Threats to Manatees and Habitat on the Rise: Help Protect Their Future
Op Ed by Patrick Rose
Executive Director, Save the Manatee Club
FOR IMMEDIATE RELEASE—March 30, 2016
Contact: email@example.com, 407-539-0990
Throughout my 40 years as a professional Aquatic Biologist and most of my years as a student to become one, I have appreciated just how important manatees are to the health and welfare of our aquatic ecosystems. Therefore, it is especially disturbing to see such a misguided effort being made by the U.S. Fish and Wildlife Service to prematurely remove manatees from the endangered species list while the threats and risks to them and the aquatic ecosystems upon which they depend are neither controlled today nor likely to be for the foreseeable future as required by the Endangered Species Act.
While I can certainly appreciate that the manatee population has grown since it was first listed as an endangered species, I know that the present threats are both great today and increasing. The significance of more recent losses of over a thousand manatees to severe cold, red tide, and still undetermined mortality events tied to the health of the Indian River Lagoon was essentially ignored by the Fish and Wildlife Service in their recent flawed review of the manatees’ endangered status. Sadly, as I write this, more manatees have been killed by boats so far this year than in any other similar time period.
We only have to look closer at one of Florida’s most important treasures, the Indian River Lagoon (IRL). The northern lagoon is now in the throes of its second great assault from years of human-caused nutrient pollution that has led to another devastating round of brown tide, fish kills, and the loss of more vital seagrass habitat, just as the system had begun to recover from the first devastating loss of thousands of acres of seagrasses, and manatees, dolphins, and pelicans, as well as so many other species.
Consider also that the rest of the IRL continues to be assaulted with uncontrolled local runoff and leaching from septic tanks, together with harmful surges of polluted freshwater coming from Lake Okeechobee. Sadly, one must look very hard to find any good news when it comes to the state of our aquatic ecosystems in Florida, where the St. Johns and Caloosahatchee Rivers and Florida Bay are facing similar assaults. Even our priceless natural springs and the aquifer upon which they depend are being over-pumped and threatened with future loss to both manatees as vital winter habitat, and all the myriad aquatic life which is similarly dependent upon them for survival.
What is especially disturbing, however, is that there is an organized effort by a powerful and richly funded anti-endangered species group to prevent the manatees and our aquatic ecosystems from receiving the protections they must have before we are too far past the tipping point to successfully recover them. They are so desperate to strip away what protections exist that they dare to blame the brown tides and seagrass losses on the manatees, ignoring the science that ties the problems directly to the years of uncontrolled growth and pollution from our growing human population.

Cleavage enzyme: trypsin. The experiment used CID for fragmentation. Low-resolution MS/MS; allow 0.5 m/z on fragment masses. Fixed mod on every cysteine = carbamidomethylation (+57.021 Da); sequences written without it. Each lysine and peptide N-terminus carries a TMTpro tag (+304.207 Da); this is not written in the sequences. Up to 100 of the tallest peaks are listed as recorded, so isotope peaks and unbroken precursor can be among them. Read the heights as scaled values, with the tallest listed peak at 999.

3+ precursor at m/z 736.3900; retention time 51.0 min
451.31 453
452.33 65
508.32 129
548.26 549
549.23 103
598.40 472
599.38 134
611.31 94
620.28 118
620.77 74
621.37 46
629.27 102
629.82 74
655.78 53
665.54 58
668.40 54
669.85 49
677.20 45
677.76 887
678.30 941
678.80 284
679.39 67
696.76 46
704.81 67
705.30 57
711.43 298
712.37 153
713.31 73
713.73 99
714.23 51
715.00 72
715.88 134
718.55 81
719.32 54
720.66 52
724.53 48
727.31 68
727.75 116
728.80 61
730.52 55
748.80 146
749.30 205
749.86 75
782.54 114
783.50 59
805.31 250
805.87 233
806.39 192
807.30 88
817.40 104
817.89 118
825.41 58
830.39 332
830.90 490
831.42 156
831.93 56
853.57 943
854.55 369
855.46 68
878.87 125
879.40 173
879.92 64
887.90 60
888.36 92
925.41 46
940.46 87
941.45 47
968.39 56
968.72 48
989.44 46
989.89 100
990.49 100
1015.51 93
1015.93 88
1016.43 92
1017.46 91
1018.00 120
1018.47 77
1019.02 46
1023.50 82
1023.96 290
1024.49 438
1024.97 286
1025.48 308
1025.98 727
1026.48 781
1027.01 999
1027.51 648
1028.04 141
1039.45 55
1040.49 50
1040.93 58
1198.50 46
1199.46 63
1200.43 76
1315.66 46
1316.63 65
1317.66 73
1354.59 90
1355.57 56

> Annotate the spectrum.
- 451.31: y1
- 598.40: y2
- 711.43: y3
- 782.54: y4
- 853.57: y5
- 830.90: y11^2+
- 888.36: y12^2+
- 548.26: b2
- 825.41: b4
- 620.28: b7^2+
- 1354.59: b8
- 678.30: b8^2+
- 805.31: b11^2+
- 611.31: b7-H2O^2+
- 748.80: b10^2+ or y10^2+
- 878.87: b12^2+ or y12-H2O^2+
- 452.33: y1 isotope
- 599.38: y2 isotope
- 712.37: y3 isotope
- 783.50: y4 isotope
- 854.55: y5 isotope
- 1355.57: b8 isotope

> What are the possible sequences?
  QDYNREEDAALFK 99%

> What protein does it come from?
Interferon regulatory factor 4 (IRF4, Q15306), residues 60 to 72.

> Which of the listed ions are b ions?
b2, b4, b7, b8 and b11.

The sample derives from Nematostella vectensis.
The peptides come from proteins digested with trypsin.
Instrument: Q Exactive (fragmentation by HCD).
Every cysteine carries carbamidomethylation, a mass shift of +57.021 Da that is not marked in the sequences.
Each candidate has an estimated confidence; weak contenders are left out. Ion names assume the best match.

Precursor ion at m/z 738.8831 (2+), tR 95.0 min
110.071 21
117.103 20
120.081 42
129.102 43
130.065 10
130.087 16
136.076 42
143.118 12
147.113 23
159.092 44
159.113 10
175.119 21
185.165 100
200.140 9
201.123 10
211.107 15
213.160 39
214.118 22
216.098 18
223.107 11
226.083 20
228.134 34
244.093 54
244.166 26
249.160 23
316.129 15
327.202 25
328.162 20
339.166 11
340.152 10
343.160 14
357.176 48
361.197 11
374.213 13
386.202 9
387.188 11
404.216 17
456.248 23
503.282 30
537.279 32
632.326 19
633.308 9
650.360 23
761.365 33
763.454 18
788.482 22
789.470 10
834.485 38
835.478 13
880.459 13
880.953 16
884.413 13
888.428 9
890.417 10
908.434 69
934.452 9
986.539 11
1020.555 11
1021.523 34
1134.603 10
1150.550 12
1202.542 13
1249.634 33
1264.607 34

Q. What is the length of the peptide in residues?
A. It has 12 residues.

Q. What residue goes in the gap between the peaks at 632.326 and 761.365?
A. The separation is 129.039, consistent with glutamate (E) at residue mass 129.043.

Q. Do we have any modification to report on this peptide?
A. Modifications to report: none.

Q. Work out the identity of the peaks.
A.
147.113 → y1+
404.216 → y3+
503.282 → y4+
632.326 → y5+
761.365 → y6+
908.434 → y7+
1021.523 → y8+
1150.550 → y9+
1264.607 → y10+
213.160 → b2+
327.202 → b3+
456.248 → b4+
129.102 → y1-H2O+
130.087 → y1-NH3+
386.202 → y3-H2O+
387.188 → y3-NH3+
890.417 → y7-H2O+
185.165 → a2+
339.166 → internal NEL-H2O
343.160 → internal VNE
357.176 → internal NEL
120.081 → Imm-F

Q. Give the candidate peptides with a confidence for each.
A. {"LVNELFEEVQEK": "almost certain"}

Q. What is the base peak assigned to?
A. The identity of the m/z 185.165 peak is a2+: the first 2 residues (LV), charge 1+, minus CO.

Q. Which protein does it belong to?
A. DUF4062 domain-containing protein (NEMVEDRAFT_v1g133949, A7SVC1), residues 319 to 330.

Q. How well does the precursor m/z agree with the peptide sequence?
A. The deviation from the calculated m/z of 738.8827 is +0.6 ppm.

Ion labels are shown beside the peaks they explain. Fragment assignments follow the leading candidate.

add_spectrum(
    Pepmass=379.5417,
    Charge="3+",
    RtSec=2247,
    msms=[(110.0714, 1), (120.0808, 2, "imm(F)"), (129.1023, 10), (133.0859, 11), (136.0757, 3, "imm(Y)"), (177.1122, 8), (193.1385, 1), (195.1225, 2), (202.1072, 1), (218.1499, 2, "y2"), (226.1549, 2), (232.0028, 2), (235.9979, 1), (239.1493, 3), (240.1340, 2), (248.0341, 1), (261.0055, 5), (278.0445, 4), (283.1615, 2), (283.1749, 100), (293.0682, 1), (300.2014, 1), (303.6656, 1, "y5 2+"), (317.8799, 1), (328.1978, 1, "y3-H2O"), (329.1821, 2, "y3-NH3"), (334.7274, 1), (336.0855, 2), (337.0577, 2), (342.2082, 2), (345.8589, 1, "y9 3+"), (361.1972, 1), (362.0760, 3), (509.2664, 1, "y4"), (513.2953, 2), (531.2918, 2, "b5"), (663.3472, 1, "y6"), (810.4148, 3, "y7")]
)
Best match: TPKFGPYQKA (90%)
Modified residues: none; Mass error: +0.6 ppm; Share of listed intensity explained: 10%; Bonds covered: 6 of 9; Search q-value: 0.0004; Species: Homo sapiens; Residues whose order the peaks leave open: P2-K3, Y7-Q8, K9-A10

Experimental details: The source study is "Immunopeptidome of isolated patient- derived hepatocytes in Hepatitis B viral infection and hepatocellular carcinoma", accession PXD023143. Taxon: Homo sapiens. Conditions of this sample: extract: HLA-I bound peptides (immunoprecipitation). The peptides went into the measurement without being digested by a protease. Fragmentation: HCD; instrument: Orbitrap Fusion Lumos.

By way of caution, I would point out that when considering how to reverse these years of uncontrolled pollutants from a variety of sources, it can be tempting to rush to remove the ugly dark muck, thinking it will be a solution to the problem—when doing so in a reckless manner will actually place our ecosystems in even greater danger by feeding the growth and expansion of harmful algal blooms and fish kills. Ultimately, unless we fix what is broken (eliminating the excess nutrient loading at their sources and balancing the amounts and timing of freshwater entering these systems), the muck, algal blooms and fish kills will just come back. On the other hand, strategic muck removal and selective vegetative restoration efforts, depending on the specific habitat features and conditions, can be a productive component to a larger scale restoration effort, but it should not be done at the expense of implementing ecosystem-wide restoration efforts.
I continue to be gravely concerned that prematurely removing the manatees’ endangered status at such a crucial time will make the task of restoring our aquatic ecosystems virtually impossible. There is no doubt in my mind that both the health of the manatee and the aquatic ecosystems are inseparable and increasingly vulnerable.
Please show your appreciation for manatees on this Manatee Appreciation Day by joining me in opposing the downlisting of manatees from endangered to threatened, and demanding that Florida and the federal government restore our aquifer, springs, rivers, and lagoons instead of giving in to those politically powerful and self-serving interests that want to continue to develop Florida in a way that will perpetuate the demise of our aquatic ecosystems and the species like the manatees that depend upon them.
Patrick Rose is Save the Manatee Club’s Executive Director and is considered to be one of the world’s leading experts on the Florida manatee. Pat was the first federal Manatee Recovery Activities Coordinator, Florida’s first Manatee and Marine Mammal CCoordinator,and Florida’s first Administrator of the Office of Marine Protected Species. He also provided overall policy guidance and direction for statewide recovery efforts for endangered and protected marine species. Pat served as a member of every federal Manatee Recovery Team, and is a former member of the I.U.C.N. World Conservation Union/Sirenia Specialist Group.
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